This is the first presidential campaign to happen under a lockdown: How’s it working?
The 2020 presidential election is approaching this November, and the typical abundance of primary elections and campaign events have ceased to exist. Following the outbreak of coronavirus this past March, many campaign efforts have been put on hold.
Since nationwide lockdown orders were put into effect, 15 states have postponed their presidential primaries or switched to mail-in voting altogether, generating some concerns around voting.
“One of my biggest concerns is voter turnout, as in the number of actual votes cast,” Lindsay Hoffman, an associate professor of communication and political science at the university, said.
The State of Delaware was set to open polls on April 28 for its statewide primary election. However, it has been postponed to June 2 to comply with lockdown policies and social distancing guidelines.
Frank McLaughlin is a registered voter from New Castle County who claims to be an active participant in civic engagement. He says he does not worry too much about not voting in-person, but he has worries elsewhere.
“The post office is very underfunded, and a surge in ballots through the mail could cause problems such as failing to count all of the votes before the deadline,” McLaughlin said.
There has been a major shift from in-person to mail-in voting in states that have yet to participate in a primary, creating a higher probability of improper distribution or counting of votes.
“The main concern for postponed primaries is confusion and misinformation,” Gillian Williams, the co-president of the university’s student-run “Make it Count” civic engagement initiative, said. “States with postponed primaries or changes in voting procedures need to have expansive voter education efforts through a variety of means such as public access TV, newspaper, billboards, email and everything in between.”
Hoffman believes the effects of the virus could affect the way polling, interest levels and voter turnout is measured.
“The way we often know which candidate wins each state is through exit polls, but with mail-in voting, these will no longer be accurate,” Hoffman said.
Exit polls are conducted on voters as they leave their polling places to determine how they voted.
Williams claims that the switch to mail-in ballots not only causes confusion and misinformation, but has the potential to further increase voter suppression and discrimination.
“There are serious concerns that vote-by-mail policies will discriminate against marginalized populations,” Williams said. “For communities that experience voter suppression, intimidation and discrimination, trust is just one thing that is needed in order for new voting procedures to be safe and efficient.”
Hoffman is concerned about the implications mail-in voting will have on people’s interest in elections.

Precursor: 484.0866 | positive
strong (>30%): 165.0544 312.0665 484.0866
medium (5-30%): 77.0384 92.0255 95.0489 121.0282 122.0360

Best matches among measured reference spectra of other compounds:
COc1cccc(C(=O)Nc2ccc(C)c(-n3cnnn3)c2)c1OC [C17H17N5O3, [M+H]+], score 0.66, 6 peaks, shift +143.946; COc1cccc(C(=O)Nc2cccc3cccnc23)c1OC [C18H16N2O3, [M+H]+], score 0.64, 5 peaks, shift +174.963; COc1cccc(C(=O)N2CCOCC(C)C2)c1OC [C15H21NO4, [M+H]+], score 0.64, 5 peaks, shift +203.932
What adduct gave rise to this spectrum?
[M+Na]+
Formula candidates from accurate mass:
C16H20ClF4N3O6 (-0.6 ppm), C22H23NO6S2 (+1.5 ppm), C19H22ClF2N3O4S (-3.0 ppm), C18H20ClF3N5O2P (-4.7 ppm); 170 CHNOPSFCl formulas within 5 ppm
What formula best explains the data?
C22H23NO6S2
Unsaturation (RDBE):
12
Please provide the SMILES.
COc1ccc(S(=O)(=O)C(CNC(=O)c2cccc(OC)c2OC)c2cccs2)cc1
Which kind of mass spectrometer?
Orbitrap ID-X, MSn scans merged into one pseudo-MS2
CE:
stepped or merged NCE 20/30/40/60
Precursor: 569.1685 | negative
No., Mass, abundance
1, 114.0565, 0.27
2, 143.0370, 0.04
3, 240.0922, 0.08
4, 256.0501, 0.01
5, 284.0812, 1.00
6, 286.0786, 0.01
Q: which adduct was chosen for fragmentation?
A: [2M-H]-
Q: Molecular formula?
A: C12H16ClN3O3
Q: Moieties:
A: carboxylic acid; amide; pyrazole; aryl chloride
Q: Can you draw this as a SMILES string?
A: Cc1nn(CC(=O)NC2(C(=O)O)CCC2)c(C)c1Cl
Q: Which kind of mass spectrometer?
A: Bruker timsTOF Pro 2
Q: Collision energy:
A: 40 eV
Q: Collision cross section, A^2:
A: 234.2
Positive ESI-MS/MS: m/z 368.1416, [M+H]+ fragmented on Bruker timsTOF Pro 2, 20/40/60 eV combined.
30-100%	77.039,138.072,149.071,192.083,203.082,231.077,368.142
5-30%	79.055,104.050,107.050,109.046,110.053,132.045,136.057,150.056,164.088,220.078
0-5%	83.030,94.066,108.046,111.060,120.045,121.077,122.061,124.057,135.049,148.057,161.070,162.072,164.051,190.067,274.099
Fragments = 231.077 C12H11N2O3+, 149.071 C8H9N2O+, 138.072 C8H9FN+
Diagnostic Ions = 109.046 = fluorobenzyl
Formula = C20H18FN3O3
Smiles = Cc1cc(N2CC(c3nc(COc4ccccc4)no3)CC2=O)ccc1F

“I worry about lower voter turnout, voter fraud and that results will not be valid,” Hoffman said. “I am more concerned about that in terms of the general election, because in the past we have seen candidates sowing fear and mistrust into our voting processes.”
Presidential primaries are held once every four years, so with the primaries being postponed as a reaction to the outbreak, Hoffman said she is worried that people will lose their sense of nationalism.
“For this country, Election Day is important,” Hoffman said. “We get the sticker, we get our photos taken outside of the voting booth, and the act of voting gives us that sense of patriotism and nationalism. It’s celebratory.”
The Democratic National Convention, at which the Democratic Party’s presidential nominee is officially named, is currently scheduled for August 17. However, with several state primaries being postponed until August 18, it is likely that the convention will be postponed as well.
A large part of campaigning involves rallies, group phone-banking and door-to-door initiatives. Now with the outbreak of the virus and lockdown orders implemented, many of these events are no longer feasible.
“Now that candidates are no longer able to campaign in the traditional sense with direct, in-person voter contact, there needs to be a shift in attention and priority, especially with postponed primaries,” Williams said. “Having a Democratic nominee this early on is a smart move and gives [Joe] Biden more time to campaign.”
Former Vice President Joe Biden unofficially became the Democratic presidential nominee when his competitors dropped out of the race, following the outbreak of coronavirus in the U.S.
“I think that perhaps this virus is going to benefit Joe Biden because people are going to be looking for a steady hand, someone who has been in government for a while and who doesn’t produce a lot of drama,” Hoffman said. “They are not looking for someone who is going to ‘wreck the system’ like a Bernie Sanders.”
In these uncertain times, the nation needs to feel a sense of comfort, especially within parties, Hoffman believes.
“I think there was a concern that if we were to get further down the line, and still have this polarizing notion between Bernie and Biden, will that be bad for [the Democratic] party?” Hoffman said.
The outcome of the race will be determined by how seamlessly the changes in voting are made. However, if interest levels fall, results may be unpredictable.
“I am concerned that we will see a continued lack of interest in the election, but my hope is that as the coronavirus slowly becomes under control, people will gradually be less panicked about it,” Hoffman said.
Editor’s Note: Olivia Feldman was a teaching assistant for Lindsay Hoffman’s Fall 2019 National Agenda class. Feldman wrote this story for a journalism class, and The Review picked up the piece afterward. Given the consistency with Hoffman’s previous interviews with The Review, we have no reason to believe Feldman’s relationship with Hoffman affected the neutrality of her coverage. We only note this for full transparency.